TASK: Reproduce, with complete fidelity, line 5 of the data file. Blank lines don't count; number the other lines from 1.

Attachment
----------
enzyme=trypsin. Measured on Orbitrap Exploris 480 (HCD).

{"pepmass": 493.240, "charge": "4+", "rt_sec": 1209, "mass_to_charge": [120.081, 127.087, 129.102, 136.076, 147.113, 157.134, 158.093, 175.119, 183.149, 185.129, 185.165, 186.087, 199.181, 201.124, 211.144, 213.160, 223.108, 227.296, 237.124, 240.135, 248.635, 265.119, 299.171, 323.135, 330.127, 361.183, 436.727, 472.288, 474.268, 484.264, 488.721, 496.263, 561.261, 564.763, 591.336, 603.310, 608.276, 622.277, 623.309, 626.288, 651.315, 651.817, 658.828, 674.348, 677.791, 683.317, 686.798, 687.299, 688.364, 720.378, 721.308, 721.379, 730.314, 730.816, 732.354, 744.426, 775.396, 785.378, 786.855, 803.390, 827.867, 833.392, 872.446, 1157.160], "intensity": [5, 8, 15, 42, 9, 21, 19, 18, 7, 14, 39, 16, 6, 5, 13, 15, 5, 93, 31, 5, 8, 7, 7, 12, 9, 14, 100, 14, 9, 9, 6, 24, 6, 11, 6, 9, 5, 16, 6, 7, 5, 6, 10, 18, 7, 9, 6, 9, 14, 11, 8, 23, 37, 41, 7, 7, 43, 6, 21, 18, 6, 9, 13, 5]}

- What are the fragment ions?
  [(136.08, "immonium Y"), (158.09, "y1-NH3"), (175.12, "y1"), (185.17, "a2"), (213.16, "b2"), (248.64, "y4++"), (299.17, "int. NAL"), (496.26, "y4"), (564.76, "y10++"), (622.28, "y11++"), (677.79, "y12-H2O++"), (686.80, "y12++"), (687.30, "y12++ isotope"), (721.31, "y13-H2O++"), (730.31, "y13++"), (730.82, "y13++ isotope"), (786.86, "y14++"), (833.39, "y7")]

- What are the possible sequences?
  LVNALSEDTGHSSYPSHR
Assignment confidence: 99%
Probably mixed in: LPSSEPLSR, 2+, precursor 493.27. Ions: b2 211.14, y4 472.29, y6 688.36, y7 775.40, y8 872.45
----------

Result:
- What are the possible sequences?